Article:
Our research aims to answer fundamental questions about how cells and organisms work at the molecular and biochemical level. We study the structures and properties of DNA, RNA and protein molecules, and how these molecules interact within cells to form complex functional networks. We are also working towards applications of our knowledge to address important real-world problems.
Self-funded PhD opportunities
Mechanisms and applications of DNA site-specific recombinases
Outline & aim
Site-specific recombinases are enzymes that promote rearrangements of DNA molecules, by cutting and rejoining DNA strands at precise places within short target sequences (sites). For example, a specific piece of DNA can be cut out of a larger molecule, or its orientation can be reversed. Our research group aims to understand in detail how recombinases catalyse these reactions, and how they are controlled. To do this we use high-resolution structural data and advanced techniques for laboratory analysis. Site-specific recombinases have tremendous potential as tools for manipulating DNA in the fields of biotechnology, synthetic biology and gene therapy. We are investigating how to engineer “designer recombinases” that are suitable for these purposes, and how to use them for novel applications.
The aim of the research project will be to advance our understanding in one of the areas outlined above. For example, the project might be an investigation of the mechanism of DNA strand cutting and rejoining, using novel “single-molecule” methodologies, or to develop novel designer recombinases suitable for targeting specific genes in a living organism for deletion or modification.
- analysis of high-resolution structures
- protein expression, purification and biochemistry
- methods for manipulation of DNA in E. coli
- cloning, sequencing, sequence analysis
- synthetic biology
- novel methods for gene assembly
- advanced methods for analysis of protein-DNA complexes, including single-molecule methods
- Olorunniji, F.J. Rosser, S.J. and Stark, W.M. (2016) Site-specific recombinases: molecular machines for the Genetic Revolution. Biochem. J. 473, 673-684.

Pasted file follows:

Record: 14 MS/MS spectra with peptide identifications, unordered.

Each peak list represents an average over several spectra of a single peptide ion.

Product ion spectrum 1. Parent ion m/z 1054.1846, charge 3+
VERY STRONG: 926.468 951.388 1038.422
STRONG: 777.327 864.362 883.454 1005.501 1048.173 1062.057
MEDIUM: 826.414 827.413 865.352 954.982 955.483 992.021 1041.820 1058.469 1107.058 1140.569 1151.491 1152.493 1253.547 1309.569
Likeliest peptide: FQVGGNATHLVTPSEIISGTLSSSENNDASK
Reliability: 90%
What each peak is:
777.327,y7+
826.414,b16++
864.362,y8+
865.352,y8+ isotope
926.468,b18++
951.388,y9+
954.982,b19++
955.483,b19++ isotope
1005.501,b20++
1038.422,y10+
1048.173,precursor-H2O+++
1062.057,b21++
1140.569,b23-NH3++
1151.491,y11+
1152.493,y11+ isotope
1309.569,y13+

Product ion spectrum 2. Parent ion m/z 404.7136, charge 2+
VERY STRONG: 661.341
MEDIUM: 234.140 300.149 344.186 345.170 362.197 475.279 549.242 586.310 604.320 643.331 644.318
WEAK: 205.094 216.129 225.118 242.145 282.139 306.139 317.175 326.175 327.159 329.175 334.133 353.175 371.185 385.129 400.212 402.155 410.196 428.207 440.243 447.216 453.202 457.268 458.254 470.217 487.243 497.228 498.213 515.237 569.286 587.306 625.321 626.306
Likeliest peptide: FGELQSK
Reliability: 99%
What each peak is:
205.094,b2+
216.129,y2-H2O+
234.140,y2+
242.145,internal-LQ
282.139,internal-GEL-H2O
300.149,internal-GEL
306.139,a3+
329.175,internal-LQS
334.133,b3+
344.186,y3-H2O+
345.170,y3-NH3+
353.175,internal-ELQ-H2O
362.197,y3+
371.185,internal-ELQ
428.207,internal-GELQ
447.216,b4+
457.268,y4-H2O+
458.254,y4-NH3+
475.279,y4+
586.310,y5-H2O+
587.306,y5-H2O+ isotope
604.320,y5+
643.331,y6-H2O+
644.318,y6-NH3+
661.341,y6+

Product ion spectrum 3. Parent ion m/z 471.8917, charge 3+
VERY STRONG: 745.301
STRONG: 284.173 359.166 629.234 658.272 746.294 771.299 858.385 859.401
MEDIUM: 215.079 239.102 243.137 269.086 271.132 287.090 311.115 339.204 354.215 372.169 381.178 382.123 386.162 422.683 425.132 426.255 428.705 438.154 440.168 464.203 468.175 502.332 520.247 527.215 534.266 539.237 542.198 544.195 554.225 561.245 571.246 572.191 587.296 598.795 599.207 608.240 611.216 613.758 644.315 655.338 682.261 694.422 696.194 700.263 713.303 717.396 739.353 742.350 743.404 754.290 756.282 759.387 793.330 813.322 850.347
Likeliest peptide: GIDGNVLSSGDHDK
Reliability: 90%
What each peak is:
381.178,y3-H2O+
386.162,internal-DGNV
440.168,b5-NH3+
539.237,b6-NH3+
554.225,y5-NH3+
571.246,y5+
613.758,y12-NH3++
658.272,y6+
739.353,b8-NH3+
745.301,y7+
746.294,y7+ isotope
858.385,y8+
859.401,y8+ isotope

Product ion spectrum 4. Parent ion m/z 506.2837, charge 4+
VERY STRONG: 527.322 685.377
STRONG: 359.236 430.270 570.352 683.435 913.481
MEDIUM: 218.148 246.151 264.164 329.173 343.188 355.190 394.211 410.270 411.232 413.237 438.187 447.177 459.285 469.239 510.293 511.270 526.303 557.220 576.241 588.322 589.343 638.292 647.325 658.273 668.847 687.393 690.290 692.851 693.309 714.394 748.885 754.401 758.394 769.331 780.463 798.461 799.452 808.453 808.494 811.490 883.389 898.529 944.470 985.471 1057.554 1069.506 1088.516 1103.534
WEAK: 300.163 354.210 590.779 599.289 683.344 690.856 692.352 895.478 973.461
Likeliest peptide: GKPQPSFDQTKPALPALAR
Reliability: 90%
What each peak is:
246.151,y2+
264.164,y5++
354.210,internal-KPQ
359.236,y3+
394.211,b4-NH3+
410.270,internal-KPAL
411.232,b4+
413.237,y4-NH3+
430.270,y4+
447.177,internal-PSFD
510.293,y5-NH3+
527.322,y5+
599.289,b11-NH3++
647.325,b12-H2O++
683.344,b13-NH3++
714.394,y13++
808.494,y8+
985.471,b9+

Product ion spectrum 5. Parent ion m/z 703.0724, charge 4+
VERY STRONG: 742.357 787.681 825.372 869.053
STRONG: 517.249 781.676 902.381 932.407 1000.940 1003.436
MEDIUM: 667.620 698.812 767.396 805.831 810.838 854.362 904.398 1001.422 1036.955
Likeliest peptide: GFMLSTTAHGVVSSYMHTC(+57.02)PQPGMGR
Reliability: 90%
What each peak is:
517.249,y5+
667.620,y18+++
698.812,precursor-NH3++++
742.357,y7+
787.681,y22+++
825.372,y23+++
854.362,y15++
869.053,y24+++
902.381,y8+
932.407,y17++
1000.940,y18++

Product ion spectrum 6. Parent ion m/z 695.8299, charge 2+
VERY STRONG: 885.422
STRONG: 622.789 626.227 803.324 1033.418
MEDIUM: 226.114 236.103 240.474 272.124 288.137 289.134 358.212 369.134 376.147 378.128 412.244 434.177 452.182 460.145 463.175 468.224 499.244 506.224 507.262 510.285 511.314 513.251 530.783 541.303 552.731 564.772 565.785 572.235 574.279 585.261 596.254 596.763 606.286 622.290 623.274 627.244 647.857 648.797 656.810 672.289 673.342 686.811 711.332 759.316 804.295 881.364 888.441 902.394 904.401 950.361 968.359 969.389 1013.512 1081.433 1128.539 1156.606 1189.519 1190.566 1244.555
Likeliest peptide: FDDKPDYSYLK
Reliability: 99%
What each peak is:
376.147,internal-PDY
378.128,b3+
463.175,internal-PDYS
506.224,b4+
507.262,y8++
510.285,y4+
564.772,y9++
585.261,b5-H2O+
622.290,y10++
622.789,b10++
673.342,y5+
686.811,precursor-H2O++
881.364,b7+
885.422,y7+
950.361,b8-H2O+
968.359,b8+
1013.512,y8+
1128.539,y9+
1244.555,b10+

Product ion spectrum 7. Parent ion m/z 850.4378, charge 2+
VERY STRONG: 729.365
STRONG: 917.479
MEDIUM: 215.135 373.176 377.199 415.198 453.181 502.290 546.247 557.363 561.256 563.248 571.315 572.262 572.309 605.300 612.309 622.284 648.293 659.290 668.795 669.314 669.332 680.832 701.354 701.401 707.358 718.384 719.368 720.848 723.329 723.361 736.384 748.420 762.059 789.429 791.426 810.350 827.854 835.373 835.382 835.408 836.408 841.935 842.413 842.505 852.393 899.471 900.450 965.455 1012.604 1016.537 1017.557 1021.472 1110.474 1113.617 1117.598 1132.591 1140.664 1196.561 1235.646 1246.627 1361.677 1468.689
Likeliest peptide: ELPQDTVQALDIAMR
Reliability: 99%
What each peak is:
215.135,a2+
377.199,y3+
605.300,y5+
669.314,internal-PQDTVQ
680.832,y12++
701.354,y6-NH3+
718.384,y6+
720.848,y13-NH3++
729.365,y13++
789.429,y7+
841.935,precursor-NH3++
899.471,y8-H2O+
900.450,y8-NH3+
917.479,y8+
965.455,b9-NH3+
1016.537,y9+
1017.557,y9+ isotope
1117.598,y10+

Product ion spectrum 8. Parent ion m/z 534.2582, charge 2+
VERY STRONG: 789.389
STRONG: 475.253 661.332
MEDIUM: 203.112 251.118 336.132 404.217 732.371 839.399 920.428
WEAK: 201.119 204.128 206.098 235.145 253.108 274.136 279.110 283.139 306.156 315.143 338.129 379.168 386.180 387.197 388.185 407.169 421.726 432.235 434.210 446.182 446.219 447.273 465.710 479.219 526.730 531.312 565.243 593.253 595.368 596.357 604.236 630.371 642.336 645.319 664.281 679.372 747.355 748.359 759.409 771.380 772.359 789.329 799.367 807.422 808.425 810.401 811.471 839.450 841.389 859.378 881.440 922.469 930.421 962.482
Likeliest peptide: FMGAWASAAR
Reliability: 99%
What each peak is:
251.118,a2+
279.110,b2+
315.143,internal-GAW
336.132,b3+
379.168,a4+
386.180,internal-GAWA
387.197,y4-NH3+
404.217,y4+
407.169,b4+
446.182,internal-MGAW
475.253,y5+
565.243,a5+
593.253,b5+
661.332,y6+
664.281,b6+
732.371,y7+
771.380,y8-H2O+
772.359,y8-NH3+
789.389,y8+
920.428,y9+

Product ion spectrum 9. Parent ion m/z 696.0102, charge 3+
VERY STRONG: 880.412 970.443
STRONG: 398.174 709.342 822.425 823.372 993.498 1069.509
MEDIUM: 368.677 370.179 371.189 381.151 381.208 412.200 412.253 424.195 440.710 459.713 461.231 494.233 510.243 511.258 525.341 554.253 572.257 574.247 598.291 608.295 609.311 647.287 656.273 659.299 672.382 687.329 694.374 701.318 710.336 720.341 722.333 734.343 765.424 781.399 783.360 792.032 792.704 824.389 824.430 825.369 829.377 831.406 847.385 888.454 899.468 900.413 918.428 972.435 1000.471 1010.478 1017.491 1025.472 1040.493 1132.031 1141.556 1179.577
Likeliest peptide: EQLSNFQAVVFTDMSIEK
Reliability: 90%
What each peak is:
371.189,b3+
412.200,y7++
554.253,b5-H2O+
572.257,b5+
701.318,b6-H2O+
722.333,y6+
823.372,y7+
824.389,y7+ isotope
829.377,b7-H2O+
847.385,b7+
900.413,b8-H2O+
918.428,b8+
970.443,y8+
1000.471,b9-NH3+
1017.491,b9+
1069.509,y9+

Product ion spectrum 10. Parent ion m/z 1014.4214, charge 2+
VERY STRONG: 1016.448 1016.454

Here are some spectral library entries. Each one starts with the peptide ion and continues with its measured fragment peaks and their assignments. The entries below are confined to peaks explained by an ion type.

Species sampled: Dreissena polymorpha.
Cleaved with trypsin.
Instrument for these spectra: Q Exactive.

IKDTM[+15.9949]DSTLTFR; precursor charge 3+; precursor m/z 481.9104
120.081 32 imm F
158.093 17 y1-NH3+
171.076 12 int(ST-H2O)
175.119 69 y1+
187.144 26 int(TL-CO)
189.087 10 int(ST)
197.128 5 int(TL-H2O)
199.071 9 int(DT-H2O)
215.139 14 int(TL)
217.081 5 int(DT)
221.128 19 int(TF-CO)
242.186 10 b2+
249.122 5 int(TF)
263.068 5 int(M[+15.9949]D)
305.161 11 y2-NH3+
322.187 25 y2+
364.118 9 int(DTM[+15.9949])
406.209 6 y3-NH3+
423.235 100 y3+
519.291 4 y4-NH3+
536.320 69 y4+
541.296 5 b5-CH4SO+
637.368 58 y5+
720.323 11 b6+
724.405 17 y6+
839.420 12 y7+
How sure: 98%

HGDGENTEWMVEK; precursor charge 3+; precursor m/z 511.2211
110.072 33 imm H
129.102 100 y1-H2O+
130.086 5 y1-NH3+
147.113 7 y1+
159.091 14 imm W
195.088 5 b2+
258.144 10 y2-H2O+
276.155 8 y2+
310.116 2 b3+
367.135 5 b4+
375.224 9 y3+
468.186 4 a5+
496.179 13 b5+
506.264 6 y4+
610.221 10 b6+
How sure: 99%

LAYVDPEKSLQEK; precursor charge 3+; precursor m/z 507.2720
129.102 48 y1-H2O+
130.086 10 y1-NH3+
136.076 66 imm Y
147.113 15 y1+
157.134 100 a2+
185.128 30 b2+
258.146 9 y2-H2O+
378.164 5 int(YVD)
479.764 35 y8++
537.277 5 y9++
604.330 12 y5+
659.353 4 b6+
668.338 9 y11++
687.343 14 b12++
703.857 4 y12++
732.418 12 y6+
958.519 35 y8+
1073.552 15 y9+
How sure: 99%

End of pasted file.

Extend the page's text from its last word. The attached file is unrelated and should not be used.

- Olorunniji, F.J. et al. (2017). Control of serine integrase recombination directionality by fusion with the directionality factor . Nucleic Acids Res. 45, 8635-8645.
- Proudfoot, C., McPherson, A.L., Kolb, A.F. and Stark, W.M. (2011) Zinc Finger recombinases with adaptable DNA sequence specificity. PLoS ONE 6, e19537.
Defining the mechanism of abscission
Outline & aim
ESCRT proteins mediate membrane scission events involved in the down-regulation of ubiquitin-labelled receptors via the multivesicular body (MVB) pathway and in HIV budding from host cells. In addition, ESCRT proteins play a role in abscission, the final stage of cytokinesis. The ESCRT machinery is composed of four complexes: ESCRT-0, -I, -II and -III; and the modular composition of the ESCRT machinery is reflected in its various functions. At a precise time during cytokinesis, the ESCRT-I protein TSG101 and ESCRT-associated protein ALIX are recruited to the midbody through interactions with CEP55; TSG101 and ALIX in turn recruit ESCRT-III components. Thereafter, by a mechanism still not completely understood, ESCRT-III redistributes to the putative abscission sites, microtubules are severed and the daughter cells separate. However, the mechanisms by which this selective and specific redistribution of ESCRT proteins is regulated in space and time remain largely unsolved.
ESCRT components are phosphoproteins, so we reasoned that kinases and phosphatases are likely candidates for ESCRT regulation. We hypothesised that polo and aurora kinases and Cdc14 phosphatase may be potential regulators of ESCRT function due to their significant roles in controlling cytokinesis. This aspect of mitotic regulation of
ESCRT function will be investigated in this project, as we have shown that these kinases and phosphatases play a role; our challenge now is to define that role and to determine whether similar mechanisms operate in mammalian cells. This interface between signalling and trafficking is an important and active research theme worldwide, and you will join an active and collaborative group well versed in all the training aspects required for successful completion of a PhD.